- Cumberland Mining
- and even the Chicago Mercantile Exchange
All alleged actors in this web of secrets appear to be making active efforts to downplay, hide or ignore their connections to other industry-leaders, implying there really is something to hide.
It shouldn’t be too difficult to draw the conclusion that if the majority of crypto industry-leaders are acting in collusion, then there is no reason to believe any of them would call to act against Tether.
Notwithstanding the negative connotation surrounding issues of this kind, it is not unreasonable to ask why the common crypto community should even care if those at the apex of the market are controlling prices. After all, with huge gains being the norm year after year, isn’t this collusion good for those invested in the crypto market?
The Writing on the Wall
As the crypto market cap grows and more investors enter the cryptosphere every day, a great deal of attention is being drawn to the industry. Regulation is still loose and undefined, but huge regulatory pushes from global authorities are beginning to fence in the crypto-elite that have so far been free to run wild through an apparently manipulated market. In fact, to help hide their personal lives and earnings, to avoid government control and perhaps to leave out some very outlandish, blockchain-fueled fantasies, a few figures of the crypto-elite have taken over a small portion of Puerto Rico. They are calling the new town “Puertopia”, and their eccentric and unofficial mayor is none other than Brock Pierce, founder of Tether.
If you read this NYTimes article, you will see that Puertopia is a clear example of how many at the top of the cryptosphere are not only eccentric but also extremely ideological. This group of individuals has been trying to “overthrow governments” and rewrite the rules set by our current financial system (and its own collection of colluding industry leaders) since Bitcoin was conceived. They now seem to be seeking sanctuary from the army of regulators tasked with upholding our current financial status quo.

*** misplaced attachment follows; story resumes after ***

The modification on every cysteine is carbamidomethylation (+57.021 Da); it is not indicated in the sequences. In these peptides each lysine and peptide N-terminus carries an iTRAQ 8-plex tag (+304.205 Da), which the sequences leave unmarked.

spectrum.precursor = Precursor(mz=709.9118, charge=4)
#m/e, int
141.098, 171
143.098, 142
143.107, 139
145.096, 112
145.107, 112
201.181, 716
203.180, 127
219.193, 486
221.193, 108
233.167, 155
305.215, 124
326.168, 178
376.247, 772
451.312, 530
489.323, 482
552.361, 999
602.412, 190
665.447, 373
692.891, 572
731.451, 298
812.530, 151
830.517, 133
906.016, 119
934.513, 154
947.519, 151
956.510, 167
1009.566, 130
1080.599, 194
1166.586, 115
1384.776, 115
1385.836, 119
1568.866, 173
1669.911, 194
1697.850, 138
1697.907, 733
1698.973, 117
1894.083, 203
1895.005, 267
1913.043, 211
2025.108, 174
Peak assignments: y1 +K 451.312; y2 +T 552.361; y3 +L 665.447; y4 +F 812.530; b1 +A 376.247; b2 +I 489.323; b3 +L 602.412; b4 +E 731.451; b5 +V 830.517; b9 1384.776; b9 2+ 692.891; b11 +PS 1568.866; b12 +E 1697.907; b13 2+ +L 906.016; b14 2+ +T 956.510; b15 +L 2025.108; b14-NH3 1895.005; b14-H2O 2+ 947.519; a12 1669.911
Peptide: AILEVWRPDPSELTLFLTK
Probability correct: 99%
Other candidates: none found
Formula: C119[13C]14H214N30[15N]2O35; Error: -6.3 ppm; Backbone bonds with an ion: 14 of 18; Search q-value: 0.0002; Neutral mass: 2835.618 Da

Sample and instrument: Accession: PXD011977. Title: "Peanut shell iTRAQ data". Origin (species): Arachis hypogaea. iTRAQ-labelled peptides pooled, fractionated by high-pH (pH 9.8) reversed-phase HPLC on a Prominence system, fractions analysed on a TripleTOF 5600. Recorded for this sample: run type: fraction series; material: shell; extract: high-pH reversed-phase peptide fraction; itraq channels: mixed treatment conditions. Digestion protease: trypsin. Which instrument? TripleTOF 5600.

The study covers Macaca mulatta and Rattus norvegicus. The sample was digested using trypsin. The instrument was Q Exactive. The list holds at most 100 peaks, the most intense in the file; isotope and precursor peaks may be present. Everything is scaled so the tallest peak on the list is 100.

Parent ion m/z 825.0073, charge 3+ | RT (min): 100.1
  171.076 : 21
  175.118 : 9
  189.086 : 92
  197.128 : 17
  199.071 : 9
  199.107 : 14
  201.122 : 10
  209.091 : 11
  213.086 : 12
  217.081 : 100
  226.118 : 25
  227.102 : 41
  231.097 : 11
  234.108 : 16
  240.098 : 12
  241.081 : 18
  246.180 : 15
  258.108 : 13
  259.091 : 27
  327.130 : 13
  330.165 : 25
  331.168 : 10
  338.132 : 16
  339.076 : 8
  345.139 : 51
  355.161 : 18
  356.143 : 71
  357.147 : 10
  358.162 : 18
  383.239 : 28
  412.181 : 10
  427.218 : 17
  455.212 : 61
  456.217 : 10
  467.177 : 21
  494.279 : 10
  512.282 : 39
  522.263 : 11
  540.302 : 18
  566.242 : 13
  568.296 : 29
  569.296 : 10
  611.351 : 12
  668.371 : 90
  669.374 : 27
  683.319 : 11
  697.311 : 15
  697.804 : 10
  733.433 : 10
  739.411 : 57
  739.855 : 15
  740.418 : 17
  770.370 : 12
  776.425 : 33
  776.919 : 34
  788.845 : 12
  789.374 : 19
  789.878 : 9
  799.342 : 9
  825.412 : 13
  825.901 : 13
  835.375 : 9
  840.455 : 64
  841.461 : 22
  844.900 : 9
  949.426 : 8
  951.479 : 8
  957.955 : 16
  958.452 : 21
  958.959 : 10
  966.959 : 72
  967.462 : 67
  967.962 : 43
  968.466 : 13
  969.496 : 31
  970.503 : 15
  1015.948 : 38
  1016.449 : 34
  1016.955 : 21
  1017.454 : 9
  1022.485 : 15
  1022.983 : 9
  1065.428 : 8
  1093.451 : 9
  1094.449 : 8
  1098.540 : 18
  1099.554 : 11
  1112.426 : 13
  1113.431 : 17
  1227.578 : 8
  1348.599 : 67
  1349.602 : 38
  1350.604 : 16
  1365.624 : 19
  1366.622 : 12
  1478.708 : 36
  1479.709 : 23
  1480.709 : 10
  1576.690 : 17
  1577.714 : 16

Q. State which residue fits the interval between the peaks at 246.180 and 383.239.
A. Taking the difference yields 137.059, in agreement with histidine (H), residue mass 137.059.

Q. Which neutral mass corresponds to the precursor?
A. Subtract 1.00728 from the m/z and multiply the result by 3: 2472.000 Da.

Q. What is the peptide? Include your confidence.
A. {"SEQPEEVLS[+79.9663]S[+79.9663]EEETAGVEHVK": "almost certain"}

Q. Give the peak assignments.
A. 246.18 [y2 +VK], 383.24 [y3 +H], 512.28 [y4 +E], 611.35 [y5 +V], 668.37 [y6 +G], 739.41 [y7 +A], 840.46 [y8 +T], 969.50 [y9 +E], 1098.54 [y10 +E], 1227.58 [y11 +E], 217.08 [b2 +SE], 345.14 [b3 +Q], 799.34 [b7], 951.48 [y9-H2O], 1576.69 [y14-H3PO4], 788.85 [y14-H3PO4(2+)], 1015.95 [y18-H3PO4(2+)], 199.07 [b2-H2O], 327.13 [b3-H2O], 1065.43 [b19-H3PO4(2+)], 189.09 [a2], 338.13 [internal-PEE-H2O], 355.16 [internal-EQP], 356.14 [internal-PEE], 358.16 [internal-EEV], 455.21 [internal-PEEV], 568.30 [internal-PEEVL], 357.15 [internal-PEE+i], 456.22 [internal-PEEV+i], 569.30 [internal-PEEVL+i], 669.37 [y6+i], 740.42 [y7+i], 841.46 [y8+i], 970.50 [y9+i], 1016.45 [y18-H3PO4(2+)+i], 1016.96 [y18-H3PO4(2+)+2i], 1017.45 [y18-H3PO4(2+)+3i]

While crypto truly is revolutionary, many believe it does not yet have the public support needed to stand in the face of regulatory pressure, and it does not have the support of international governments needed to replace our current financial system. If the bottom does fall out of the heavily colluded crypto market, those left hodling cryptos will, in fact, be hodling an empty bag of worthless USDT. It is safe to say those who lose their original investments will not be the ideological Puertopians, who appear to be ensuring they receive more than their fair share, but rather the hopeful common investors who desperately gaze at the moon.
Disclaimer: information contained herein is provided without considering your personal circumstances, therefore should not be construed as financial advice, investment recommendation or an offer of, or solicitation for, any transactions in cryptocurrencies.